• ŝi iĝis pala = she became pale
  • ŝi paliĝis = she became pale

But, according to the PMEG, a more traditional word for “to become” is “fariĝi”. Though apparently the use of “iĝi” is on the rise. I’m glad to hear this, because of how neat the smaller word is, and because I couldn’t figure out how “fariĝi” could actually mean “become”, when it has the word for “become” in it already!!!

Firstly, I’m gonna suggest a reason why “fariĝi” is more traditional, and why “iĝi” seems to be taking over. For this, just assume that it makes perfect sense for “fariĝi” to mean “to become”, then once I’m done, I’ll suggest a reason why I now think it kinda makes sense that it does.

In my previous post, I linked you to an article by Claude Piron on the evolution of Esperanto. In that article he reveals that it wasn’t always the done thing to use affixes as words in their own right; they were always attached to proper roots. But nowadays, affixes are proper words too! We can say “endi” = “to be necessary” (from the suffix “-end”), or “emi” = “to have a tendency to” (from the suffix “-em”)!

Given that affixes couldn’t be used alone, and “iĝi” is one of the most important affixes, it couldn’t have been used alone!

So an alternative was needed, a word to attach it to, which’d maintain the “become” meaning. So that’s my guess as to why “fariĝi” is more traditional! But now affixes can be used alone, so this is far more convenient!

So why the specific word “fariĝi”?

  • fermi = to close
  • fermiĝi = to become closed, to be(come) closing
  • fari = to do, to make
  • fariĝi = “to become doing”? “to become making”? “to become made”?

For some reason, my brain couldn’t think of anything else for a while. But here’s what I think now:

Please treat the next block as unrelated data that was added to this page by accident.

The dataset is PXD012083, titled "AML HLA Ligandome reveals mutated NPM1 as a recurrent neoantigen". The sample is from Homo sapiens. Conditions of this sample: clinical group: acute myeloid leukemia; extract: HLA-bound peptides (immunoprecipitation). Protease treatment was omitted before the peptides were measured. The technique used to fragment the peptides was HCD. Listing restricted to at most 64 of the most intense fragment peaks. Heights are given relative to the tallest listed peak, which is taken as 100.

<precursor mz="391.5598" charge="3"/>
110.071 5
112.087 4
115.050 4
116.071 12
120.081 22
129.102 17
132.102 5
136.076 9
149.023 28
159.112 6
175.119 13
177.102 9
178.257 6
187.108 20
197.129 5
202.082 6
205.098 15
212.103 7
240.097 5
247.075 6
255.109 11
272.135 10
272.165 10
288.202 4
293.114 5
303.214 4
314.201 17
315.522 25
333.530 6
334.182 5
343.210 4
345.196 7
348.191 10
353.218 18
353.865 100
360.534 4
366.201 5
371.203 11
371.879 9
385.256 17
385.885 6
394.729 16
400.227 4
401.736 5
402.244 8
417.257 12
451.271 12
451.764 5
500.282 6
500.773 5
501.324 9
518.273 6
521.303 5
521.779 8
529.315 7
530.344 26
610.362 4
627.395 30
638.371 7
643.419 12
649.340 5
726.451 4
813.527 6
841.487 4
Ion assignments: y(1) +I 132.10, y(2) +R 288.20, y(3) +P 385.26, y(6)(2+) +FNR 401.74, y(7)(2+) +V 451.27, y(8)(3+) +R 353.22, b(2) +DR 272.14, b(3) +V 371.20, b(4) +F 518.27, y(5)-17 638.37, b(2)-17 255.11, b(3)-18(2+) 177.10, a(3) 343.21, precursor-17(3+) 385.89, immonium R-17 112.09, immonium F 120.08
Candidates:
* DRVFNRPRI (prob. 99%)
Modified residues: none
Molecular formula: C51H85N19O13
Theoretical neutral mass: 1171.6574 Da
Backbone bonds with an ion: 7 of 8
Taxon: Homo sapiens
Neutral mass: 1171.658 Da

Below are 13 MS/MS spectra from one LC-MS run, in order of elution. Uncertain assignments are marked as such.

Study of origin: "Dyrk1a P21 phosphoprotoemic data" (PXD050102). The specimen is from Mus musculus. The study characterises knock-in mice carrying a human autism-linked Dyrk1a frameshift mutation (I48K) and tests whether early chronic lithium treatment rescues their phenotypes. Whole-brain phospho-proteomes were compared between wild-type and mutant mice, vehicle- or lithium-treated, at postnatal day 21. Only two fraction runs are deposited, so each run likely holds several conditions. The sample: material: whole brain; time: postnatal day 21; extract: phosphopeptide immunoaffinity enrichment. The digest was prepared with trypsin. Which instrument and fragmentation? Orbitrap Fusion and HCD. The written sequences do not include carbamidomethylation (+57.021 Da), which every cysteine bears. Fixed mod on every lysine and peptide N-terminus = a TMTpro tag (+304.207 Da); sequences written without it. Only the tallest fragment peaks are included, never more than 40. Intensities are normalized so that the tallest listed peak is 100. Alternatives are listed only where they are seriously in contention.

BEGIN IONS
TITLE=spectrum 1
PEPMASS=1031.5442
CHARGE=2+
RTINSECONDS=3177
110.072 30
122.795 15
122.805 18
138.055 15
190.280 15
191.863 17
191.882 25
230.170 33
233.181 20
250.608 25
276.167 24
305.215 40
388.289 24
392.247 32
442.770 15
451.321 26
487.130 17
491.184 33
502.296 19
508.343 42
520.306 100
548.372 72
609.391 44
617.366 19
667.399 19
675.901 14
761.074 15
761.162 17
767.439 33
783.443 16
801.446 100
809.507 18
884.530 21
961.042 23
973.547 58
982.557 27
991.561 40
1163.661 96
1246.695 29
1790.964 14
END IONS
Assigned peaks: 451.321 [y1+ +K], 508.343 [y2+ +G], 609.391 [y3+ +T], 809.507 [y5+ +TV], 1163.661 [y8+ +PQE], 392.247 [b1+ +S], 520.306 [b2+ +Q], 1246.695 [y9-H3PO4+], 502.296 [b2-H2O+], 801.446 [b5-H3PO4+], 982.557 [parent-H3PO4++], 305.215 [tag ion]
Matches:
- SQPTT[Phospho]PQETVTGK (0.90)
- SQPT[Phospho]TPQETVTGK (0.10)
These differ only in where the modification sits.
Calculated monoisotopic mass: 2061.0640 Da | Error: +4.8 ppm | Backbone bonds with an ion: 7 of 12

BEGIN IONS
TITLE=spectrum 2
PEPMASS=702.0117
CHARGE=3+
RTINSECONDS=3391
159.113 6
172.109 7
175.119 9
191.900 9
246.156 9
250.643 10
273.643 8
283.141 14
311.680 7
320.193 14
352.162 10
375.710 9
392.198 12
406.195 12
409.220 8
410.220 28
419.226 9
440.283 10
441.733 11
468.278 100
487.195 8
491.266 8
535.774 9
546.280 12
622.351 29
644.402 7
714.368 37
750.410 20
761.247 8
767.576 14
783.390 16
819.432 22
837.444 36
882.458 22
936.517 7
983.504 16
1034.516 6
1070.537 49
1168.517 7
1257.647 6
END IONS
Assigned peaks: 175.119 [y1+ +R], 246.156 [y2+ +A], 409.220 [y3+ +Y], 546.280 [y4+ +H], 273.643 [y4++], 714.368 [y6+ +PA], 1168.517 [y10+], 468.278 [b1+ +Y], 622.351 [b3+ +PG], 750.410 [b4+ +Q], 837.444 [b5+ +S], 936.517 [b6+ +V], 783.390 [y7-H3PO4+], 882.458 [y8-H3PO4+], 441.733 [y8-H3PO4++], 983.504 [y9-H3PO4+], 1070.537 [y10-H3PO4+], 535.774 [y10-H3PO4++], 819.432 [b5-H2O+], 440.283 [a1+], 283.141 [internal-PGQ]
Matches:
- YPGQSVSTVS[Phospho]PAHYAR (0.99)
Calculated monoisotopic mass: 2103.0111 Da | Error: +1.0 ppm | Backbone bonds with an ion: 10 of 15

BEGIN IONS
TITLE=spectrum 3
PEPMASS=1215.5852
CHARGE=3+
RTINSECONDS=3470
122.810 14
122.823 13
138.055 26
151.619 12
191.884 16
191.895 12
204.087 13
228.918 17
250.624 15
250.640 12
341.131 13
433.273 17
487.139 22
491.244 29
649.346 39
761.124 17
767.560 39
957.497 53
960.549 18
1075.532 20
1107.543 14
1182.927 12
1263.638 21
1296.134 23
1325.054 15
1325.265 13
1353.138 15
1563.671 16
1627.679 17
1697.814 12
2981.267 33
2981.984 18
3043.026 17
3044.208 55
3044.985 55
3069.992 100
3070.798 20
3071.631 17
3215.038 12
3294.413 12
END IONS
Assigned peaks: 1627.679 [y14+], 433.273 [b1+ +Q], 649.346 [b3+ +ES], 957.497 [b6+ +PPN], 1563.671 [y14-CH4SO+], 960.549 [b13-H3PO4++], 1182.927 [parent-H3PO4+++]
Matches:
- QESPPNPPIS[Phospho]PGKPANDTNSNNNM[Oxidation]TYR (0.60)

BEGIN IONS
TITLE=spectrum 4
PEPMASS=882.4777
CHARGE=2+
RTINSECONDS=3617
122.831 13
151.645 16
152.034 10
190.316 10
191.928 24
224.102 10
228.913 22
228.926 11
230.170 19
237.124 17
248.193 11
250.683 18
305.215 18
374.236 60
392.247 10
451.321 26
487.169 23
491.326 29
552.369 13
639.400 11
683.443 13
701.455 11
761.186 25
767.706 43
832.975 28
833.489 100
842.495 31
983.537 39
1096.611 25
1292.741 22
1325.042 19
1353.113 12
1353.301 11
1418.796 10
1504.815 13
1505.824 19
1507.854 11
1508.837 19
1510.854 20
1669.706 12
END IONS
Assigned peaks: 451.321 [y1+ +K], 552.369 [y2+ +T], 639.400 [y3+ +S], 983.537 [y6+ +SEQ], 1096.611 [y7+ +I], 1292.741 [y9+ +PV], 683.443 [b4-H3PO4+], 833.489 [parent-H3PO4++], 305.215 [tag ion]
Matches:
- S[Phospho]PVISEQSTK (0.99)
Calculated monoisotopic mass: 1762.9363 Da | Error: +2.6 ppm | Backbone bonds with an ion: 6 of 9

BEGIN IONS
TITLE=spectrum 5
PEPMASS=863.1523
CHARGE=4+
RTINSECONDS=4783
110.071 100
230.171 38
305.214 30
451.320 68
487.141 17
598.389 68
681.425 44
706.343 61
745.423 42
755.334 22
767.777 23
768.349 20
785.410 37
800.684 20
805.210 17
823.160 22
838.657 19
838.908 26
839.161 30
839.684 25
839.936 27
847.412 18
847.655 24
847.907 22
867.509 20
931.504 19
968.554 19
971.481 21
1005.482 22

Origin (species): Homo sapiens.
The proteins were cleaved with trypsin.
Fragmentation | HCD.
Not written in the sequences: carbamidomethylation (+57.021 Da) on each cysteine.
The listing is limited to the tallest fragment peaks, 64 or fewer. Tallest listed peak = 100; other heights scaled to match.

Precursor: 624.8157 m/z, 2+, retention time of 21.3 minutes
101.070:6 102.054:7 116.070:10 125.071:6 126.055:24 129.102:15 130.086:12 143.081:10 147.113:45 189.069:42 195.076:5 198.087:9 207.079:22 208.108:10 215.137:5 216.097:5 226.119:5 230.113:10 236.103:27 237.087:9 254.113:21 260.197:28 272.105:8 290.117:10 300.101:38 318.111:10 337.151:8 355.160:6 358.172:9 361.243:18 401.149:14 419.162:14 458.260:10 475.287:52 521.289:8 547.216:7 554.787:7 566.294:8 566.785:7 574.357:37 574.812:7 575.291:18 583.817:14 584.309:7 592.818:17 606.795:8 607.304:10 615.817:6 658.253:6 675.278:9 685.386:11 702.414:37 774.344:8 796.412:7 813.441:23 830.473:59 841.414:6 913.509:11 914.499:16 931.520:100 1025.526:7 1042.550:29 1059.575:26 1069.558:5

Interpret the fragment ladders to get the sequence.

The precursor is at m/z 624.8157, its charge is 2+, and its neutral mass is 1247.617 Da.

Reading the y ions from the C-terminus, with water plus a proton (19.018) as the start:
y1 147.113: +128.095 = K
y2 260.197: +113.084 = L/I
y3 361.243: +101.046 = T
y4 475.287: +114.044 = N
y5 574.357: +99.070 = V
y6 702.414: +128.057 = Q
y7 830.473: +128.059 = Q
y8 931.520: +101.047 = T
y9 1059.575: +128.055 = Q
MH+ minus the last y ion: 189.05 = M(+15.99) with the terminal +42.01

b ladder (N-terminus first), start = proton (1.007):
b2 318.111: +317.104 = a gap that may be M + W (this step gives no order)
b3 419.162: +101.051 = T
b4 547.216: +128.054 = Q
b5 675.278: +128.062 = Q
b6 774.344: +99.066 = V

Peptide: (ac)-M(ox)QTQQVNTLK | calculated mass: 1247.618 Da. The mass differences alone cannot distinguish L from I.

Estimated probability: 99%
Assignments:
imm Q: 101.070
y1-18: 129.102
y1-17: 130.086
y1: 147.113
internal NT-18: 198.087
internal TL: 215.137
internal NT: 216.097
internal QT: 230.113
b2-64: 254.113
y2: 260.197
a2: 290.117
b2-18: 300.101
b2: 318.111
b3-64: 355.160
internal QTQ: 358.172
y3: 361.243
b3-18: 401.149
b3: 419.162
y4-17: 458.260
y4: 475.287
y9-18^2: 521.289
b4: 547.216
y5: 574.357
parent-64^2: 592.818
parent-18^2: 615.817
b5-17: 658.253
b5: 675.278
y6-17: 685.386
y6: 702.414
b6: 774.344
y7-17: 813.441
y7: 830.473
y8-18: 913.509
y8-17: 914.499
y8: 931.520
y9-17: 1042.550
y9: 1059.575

See this sentence:

  • la doloro faros lin viro = pain will make him a man

Look how “doloro” is the subject; it is doing the making.
See how “lin” is the direct object; he’s the one being made into something.
“Viro” is a complement, it shows the result of the action.

When you put “iĝ” on the end of a verb, the old direct object becomes the new subject, and we no longer care about the original subject (the reverse to suffix “ig”, which adds an object); it disappears. I may blog about this in more detail, but here’s what I mean:

  • Ŝi farbis la domon blua = she painted the house blue
  • La domo farbiĝis blua = the house was painted (lit. became painted) blue

“Blua” is our complement here; it’s the result of the action in both cases.

But notice how the original subject (ŝi) is overwritten with the object (domo) using our suffix. In the second sentence, “domo” is the new subject of the new verb (in evil speak: “iĝ” makes a transitive verb which takes a single object, into an intransitive verb). Read this section of Being Colloquial in Esperanto if you’re crazy interested and can’t wait for me to post more about it.

Back to fari:

  • la doloro faros lin viro = pain will make him a man
Which with “iĝ” becomes:
  • li fariĝos viro = he will be made (lit. become made) a man

The old object (lin) overwrote the old subject (doloro), which we now don’t care about, and we’re left with the complement.

Notice how “X is made Y” means “X becomes Y”!!!

  • He is made a man = he becomes a man

So this is why I think I now see why “fariĝi” pretty much equals “to become”. Still, I much prefer “iĝi”! 🙂

I had some real trouble explaining this, so if you need clarification, don’t hesitate to ask!

Make more tasty!

I’ve been playing around with making words in Esperanto recently. Been daydreaming in conversations with people. Every word they say that I don’t know in Esperanto, I try to make it, using what I do know in Esperanto.

Out of my playing, I’ve stumbled on a useful set of steps for making a particular kind of word (much like this previous post, check it out, it’s neat!).